Anonymous asks:

My husband has recently retired, he has completely let himself go.

He is bald on top and let his hair grow to his shoulders.

He now has an unkempt beard and mustache and he wears worn out clothes. 

He has neglected his teeth and his breath is appallingly bad. 

He refuses to seek help for his very loud snoring. 

We no longer are intimate and live like roommates for too long now. 

What do you suggest I do? 

I have been very unhappy for a very long time.

The Good Enough Coach Natalie Trice says: I'm sorry to hear you are so unhappy and I think many people will identify with some of the issues you are experiencing. 

Image courtesy of Pixabay

Image courtesy of Pixabay

Navigating retirement is a challenge that can take time to deal with and coming to terms with such a huge life change can be tough for all parties concerned and isn't, as you know, always the start of a happy new life together. 

As you are already seeing, retirement can bring up a myriad of issues and finding a new way of being together as your roles change and time changes as well. 

From what you say, it sounds as if your husband is struggling with his new normal and it's taking time for him to make the significant shift to retirement status. It could be that he is feeling he has a lack of purpose, that his status has been taken away and can't see a clear role for him now in his career, as well as in your marriage and life generally. 

Although your husband is responsible for his behaviour, he's probably suffering and could be feeling depressed, sad or angry about his career being over and maybe he'd benefit from getting some help and being able talk about the things that are clearly affecting him. 

I don’t know if you’ve shared your worries and experiences with friends and family, but wonder what support you are getting from them and if they have commented on how he is behaving? 

Situations like this are often kept behind closed doors, and women, as well as men, in your situation can feel shame and sadness that can’t readily be shared with others they may be close to. I’d really encourage you to reach out if you can and talk to someone who you trust.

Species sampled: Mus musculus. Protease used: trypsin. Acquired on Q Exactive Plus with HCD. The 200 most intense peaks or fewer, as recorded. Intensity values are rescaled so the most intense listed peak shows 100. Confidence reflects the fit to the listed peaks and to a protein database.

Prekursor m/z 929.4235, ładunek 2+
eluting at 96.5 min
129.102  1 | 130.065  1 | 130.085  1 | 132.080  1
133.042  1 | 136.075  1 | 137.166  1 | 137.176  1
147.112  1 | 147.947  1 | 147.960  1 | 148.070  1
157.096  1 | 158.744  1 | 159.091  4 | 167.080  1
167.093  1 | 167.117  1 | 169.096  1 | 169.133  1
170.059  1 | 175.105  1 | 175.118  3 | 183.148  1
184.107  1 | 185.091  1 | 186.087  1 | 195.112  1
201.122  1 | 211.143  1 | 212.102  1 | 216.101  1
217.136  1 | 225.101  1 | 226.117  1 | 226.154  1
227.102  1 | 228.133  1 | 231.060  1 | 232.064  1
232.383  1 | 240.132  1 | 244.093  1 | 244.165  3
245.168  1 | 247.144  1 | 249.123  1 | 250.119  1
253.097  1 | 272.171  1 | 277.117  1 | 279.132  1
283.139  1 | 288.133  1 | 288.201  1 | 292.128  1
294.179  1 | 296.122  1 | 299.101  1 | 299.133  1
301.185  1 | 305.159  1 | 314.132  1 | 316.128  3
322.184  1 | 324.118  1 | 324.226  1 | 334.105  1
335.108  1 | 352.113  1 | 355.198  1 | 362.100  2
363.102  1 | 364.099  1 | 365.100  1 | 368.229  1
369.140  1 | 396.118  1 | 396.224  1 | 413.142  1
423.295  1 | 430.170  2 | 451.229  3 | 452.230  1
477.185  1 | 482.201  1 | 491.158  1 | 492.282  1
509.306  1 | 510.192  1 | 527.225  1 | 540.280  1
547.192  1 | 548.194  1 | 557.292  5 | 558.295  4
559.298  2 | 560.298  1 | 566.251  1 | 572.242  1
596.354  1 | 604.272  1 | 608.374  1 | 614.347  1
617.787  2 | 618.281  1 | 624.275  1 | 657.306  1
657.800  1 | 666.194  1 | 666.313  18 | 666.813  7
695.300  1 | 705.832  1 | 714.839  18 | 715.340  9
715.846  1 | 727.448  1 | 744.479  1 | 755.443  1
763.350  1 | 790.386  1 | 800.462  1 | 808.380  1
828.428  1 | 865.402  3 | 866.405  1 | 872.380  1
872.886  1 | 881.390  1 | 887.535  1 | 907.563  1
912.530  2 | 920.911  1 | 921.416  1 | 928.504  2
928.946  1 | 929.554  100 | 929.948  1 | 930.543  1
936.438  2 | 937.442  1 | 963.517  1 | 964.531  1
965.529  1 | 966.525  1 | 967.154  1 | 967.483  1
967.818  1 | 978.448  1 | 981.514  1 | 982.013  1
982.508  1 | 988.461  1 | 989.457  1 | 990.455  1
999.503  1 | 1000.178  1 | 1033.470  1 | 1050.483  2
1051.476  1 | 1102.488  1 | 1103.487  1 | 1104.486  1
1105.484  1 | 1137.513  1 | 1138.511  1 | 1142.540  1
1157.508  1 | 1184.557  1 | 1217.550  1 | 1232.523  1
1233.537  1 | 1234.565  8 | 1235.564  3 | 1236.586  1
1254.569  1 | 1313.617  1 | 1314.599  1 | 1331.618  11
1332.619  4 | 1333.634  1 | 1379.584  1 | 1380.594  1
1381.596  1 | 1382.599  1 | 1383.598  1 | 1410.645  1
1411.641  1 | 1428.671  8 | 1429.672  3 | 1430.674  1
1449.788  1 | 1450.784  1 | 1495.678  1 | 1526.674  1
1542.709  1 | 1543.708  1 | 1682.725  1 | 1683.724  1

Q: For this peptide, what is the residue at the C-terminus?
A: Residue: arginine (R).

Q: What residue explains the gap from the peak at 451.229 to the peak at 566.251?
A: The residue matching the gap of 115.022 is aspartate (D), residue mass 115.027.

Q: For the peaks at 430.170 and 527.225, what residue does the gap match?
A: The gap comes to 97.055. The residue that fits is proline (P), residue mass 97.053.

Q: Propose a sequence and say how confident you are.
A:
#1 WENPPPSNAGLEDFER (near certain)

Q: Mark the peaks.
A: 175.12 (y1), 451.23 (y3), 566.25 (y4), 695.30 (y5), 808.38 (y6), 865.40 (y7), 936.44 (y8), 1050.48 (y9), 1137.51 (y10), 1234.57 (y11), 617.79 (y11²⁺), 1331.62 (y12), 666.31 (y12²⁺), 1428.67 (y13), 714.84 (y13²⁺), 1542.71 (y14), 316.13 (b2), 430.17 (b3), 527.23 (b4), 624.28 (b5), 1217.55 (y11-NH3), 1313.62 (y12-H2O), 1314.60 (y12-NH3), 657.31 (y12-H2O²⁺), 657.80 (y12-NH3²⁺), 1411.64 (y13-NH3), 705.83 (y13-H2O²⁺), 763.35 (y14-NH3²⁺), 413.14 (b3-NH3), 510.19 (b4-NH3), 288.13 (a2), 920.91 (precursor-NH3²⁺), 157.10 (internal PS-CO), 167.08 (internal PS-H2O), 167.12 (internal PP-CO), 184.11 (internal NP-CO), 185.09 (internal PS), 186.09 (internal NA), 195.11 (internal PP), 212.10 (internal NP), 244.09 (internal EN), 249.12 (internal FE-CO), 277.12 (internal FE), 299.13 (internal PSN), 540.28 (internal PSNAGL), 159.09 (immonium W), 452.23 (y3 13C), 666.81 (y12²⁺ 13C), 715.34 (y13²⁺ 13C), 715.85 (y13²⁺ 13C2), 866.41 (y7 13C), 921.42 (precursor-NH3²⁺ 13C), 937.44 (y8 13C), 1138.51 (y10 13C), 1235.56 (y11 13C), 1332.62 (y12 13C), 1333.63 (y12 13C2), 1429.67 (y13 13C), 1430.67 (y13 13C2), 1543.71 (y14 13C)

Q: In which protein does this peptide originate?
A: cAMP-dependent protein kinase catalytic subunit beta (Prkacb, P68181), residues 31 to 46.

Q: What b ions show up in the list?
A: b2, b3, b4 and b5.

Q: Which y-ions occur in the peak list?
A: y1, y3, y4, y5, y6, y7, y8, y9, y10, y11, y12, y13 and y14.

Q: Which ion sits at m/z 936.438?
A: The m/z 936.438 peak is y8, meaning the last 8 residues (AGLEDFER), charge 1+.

Maybe friends and family can support him to get help but from what you say, this is likely to fall on fallow ground. 

All of this said, this isn't an excuse for him to discount your feelings or his attitude towards you. 

I am not sure if you are still working, but having your own interests, and time out of the house will allow you to maintain some level of normality and give you both time and space apart.  You could then see if there is a way for you to spend time together, and it could be that a simple shopping trip to buy some new clothes, and a suggestion while you are out to get a haircut could help? 

I know these are small things, but it may well be that taking small steps together would open up the opportunity for the two of you to talk and find out what is really going on with him?

The reality is that it's not your job to change or fix him and you don’t have to stay in the marriage if things don't change and you really are miserable. 

There is a life out there for you which could be a happier one. 

Take some time to really reflect on what you want and most importantly need from this stage in your life. 

Speak to your close friends and access professional help. 

Retirement is difficult sometimes and it can take quite a while to feel ‘normal’ for everyone involved but it takes both partners to make something good happen. 

You can’t do all of this on your own, and I'm glad you have reached out to us as a starting point, and I hope you can find a way forward that will give you the happiness you deserve. 

MORE: Will my friend think I'm being disloyal when she finds out what I've done?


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